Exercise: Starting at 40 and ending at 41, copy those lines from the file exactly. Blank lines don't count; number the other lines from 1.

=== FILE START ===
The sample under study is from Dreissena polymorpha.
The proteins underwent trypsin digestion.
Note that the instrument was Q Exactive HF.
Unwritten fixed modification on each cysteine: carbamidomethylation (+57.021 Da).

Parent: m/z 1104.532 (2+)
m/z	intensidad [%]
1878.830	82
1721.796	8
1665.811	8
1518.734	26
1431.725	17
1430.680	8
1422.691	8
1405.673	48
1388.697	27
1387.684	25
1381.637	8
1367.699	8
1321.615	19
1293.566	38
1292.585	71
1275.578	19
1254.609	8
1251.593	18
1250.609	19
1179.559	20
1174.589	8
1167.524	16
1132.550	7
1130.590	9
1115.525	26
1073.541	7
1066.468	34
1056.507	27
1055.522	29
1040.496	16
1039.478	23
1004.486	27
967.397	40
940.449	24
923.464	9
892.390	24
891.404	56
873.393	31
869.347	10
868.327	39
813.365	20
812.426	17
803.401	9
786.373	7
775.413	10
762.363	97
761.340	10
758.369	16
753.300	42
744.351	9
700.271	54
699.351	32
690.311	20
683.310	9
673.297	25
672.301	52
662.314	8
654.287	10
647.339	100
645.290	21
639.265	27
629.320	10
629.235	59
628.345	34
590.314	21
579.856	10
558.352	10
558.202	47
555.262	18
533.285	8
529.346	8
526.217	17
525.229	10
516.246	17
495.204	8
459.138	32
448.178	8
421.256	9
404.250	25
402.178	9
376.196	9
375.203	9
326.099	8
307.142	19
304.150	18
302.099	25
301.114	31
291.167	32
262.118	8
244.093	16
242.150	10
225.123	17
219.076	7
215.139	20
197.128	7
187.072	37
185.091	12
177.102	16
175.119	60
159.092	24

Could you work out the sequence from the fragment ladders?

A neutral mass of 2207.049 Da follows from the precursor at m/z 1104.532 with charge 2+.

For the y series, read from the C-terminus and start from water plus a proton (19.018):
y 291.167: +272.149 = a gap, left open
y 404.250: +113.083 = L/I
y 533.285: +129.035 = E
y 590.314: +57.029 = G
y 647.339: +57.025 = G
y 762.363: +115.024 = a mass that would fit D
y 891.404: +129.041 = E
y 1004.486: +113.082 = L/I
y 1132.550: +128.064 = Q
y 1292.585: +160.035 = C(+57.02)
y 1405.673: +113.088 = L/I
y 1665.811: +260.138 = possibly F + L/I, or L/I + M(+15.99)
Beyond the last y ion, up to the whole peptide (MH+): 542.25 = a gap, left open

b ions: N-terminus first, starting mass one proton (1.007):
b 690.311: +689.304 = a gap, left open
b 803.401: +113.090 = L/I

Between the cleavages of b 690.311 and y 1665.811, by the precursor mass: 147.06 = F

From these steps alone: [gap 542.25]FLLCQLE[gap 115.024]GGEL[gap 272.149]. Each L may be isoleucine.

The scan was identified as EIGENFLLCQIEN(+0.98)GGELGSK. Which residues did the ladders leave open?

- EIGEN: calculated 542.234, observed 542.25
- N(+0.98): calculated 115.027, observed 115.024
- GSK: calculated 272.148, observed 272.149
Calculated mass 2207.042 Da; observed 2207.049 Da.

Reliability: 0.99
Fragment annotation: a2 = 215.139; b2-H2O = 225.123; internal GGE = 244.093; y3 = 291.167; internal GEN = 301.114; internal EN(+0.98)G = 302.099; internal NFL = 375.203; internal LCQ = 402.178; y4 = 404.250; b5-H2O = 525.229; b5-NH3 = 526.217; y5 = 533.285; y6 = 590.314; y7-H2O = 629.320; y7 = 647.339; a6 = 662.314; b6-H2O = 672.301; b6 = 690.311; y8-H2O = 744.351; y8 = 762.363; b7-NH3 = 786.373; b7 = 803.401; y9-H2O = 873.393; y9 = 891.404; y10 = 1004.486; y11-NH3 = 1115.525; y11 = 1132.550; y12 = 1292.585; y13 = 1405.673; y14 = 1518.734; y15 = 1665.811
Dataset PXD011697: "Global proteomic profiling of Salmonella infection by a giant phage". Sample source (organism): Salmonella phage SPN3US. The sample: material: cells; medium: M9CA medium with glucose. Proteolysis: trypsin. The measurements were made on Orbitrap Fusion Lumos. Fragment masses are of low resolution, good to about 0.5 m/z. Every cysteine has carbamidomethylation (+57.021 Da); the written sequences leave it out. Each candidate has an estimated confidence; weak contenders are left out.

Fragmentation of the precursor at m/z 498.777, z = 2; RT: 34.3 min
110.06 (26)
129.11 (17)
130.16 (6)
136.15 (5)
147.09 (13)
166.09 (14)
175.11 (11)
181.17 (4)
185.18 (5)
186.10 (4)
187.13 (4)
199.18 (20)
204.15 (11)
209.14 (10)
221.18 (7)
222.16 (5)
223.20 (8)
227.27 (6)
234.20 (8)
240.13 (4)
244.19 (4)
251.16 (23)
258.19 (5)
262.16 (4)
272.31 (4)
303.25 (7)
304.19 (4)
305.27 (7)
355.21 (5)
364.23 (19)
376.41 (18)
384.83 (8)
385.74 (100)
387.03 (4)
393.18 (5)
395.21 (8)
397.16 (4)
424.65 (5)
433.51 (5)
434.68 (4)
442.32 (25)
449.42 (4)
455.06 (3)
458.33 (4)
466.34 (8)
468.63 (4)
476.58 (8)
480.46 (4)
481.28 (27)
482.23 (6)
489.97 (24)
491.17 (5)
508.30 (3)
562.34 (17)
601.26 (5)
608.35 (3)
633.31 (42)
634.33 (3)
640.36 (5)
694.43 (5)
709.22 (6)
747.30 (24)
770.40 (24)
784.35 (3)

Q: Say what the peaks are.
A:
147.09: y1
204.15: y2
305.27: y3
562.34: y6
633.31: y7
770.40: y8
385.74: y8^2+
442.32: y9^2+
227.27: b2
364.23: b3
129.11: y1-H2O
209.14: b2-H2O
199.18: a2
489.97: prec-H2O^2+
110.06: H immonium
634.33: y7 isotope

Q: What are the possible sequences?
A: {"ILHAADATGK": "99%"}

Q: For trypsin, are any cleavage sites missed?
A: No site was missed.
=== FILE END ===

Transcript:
940.449	24
923.464	9